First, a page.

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Thursday, Oct. 27, 2011 03:32 pm

Paranormal pulls off frightening hat trick


While not quite as effective as its two predecessors, there’s still enough gas left in the franchise’s tank to make Paranormal Activity 3 a worthy entry in the series and one that delivers what is arguably the scariest moment of the cinematic year. The new blood behind the camera, Henry Joost and Ariel Schulman, who delivered last year’s intriguing “documentary” Catfish, don’t shrink from the task of following up parts one and two and provide some genuinely chilling moments and an unnerving conclusion.

Working backwards, 3 takes a look at the origin of the troubles that have plagued sisters Katie and Kristi Rey (Chloe Crengery and Jessica Tyler Brown) for years, all of which came to a head in the original. Seems that in 1988, while living with their mom (Lauren Bittner) and her new boyfriend, Dennis (Brian Boland), the family begins hearing some strange noises in their new home. In an effort to find out what’s going on, video cameras are set up around the house, effectively capturing all that goes on when things go bump in the night.

While finding logical explanations for setting up cameras is getting pretty hard to justify (Dennis just happens to be a wedding videographer), Joost and Schulman do come up with an inspired way of using this device. One camera is set on top of the base of an oscillating fan so that it slowly moves back and forth, giving us a delayed view of what’s happening in the living room and kitchen. The slow speed with which the camera moves provides an almost unbearable sense of tension. The directors reward our patience by delivering two show-stopping frights.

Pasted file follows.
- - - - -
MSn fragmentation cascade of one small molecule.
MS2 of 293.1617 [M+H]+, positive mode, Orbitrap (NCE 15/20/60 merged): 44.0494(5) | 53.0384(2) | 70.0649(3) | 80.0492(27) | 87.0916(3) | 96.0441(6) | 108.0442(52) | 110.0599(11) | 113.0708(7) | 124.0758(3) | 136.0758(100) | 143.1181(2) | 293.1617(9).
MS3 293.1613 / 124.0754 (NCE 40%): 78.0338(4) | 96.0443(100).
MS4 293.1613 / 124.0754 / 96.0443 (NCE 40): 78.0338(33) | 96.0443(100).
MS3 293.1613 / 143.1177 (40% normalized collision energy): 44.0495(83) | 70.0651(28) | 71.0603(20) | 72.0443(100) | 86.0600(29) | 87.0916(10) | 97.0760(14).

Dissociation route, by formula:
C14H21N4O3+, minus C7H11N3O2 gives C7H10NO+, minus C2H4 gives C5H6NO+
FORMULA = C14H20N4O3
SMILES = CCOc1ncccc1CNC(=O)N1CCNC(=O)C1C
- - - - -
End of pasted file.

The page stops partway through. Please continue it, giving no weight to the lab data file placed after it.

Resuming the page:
To say that you won’t be able to predict where this film’s plot is headed is an understatement, but the direction it takes is inspired and within the realm of where the other films have gone. Suffice it to say, the Paranormal Activity films have become the most reliable modern horror franchise, eschewing the gore of the Saw movies and instead relying on old-fashioned cinematic techniques to get audiences to leap from their seats. Rarely have long spells of silence or deft editing been used so effectively to withhold and then provide the images audiences dread to see. The producers behind these movies know that less is always more where fright films are concerned. It will be interesting to see if they know when to stop making them or if they’ll milk this cow dry.

Contact Chuck Koplinski at ckoplinski@usd116.org.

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